• What are the objectives of the work in your report writing?
  • What approaches did you use for your investigation?
  • What were the core discoveries and assumptions reached at the end of your research?
  • Did your work lead you to make any commendations for yet to come actions?

Be precise so that the reader can have a proper understanding of your thoughts without having to read through the entire report.  The abstract should have to be on a distinct page and centred heading (ABSTRACT) should be capitalized.

3. TABLE OF CONTENTS — This must be on a separate page on its own because It helps the reader to locate specific info and designates how the information has been arranged and what areas are being covered. It should also include a list of figures and a list of tables if they are used in the report writing.

4. INTRODUCTION — The Introduction has three main components and it should be written in an explanatory style. It is also called background or context.

I. The Background: This describes actions leading up to the current situation, what projects have been done before, and why the project or study is important.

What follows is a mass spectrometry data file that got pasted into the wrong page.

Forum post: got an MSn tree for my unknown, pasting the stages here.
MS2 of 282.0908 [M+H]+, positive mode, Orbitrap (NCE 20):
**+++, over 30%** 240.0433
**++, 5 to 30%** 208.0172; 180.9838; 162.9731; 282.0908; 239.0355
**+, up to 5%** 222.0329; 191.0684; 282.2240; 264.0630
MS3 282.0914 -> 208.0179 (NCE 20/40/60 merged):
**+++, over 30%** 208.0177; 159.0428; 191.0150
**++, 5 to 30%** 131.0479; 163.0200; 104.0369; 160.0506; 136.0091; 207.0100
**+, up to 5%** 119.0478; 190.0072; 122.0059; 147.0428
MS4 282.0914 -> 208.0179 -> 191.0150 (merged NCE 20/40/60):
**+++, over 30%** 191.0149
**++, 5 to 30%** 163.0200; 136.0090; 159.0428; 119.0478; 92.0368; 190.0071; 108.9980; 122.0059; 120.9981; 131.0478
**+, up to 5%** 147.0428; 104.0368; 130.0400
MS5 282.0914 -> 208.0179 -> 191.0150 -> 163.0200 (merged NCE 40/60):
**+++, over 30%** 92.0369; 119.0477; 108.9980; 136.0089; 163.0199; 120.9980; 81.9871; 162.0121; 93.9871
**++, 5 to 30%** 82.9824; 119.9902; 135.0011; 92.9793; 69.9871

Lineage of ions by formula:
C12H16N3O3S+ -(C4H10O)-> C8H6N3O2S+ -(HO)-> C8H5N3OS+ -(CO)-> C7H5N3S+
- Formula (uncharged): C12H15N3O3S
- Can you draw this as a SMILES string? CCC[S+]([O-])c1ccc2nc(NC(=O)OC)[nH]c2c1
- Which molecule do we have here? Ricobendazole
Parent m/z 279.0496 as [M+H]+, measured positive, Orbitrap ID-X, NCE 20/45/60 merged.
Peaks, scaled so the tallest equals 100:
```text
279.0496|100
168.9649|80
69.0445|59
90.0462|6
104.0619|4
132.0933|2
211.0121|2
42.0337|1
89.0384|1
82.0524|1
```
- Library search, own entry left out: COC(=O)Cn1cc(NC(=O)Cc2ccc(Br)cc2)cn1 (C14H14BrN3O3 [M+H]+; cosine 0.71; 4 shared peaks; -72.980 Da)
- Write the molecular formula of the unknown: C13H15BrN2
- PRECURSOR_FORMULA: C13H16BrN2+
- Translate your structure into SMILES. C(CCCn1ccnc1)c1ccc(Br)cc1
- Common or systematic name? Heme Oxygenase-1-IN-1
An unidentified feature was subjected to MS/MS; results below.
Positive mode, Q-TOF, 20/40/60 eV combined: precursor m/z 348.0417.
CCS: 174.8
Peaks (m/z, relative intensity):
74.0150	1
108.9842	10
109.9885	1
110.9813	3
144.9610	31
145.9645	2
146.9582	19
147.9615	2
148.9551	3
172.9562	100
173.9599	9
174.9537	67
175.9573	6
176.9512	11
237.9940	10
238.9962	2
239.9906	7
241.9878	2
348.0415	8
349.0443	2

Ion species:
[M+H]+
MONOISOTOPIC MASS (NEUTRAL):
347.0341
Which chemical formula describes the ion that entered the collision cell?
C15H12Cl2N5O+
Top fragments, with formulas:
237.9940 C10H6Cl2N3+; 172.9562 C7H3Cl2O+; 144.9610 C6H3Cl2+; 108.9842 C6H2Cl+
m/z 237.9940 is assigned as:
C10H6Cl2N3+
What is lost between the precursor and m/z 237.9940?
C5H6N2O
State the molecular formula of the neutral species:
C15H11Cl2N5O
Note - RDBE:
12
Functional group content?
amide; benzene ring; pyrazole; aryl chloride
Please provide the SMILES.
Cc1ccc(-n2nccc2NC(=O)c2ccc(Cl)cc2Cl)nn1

II. The Purpose: This defines what the project or study is to accomplish, who sanctioned it and the specific terms of reference, what are the significant themes and issues and why you investigating it now.

III. The Scope: This show an outline of the report covers, any limitations and motives for them imposed on the project such as cost, time, barriers etc.

5. BODY — This varies according to the kind of report writing. It answers these six questions — Who? Why? Where? When? What? How? In an investigative report, it consists of all the basic information necessary to persuade the reader that the conclusions and recommendations are very reliable. This information must be offered in an orderly way. It can be further divided into four sub-sections such as literature review, methodology, results, and discussion.

I. Literature review

It is also called Review of Research. It is a publications survey of books, journals, authoritative websites, sometimes conference papers and magazines etc. reporting work that has been previously done on the topic you are reporting. It should merely include studies that have direct significance to your research.

It should be written like an essay in a conversational style, with an introduction, main discussion categorized in themes and a conclusion.

Introduce your evaluation by clarifying how you went about discovering your materials, and any clear trends in research that have emerged.  Group your texts in themes.

II. Methodology

You need to write this section of the report writing in such a way that a reader could duplicate the research you have carried out. There should be no uncertainty here, so you need to write in a very realistic informative style.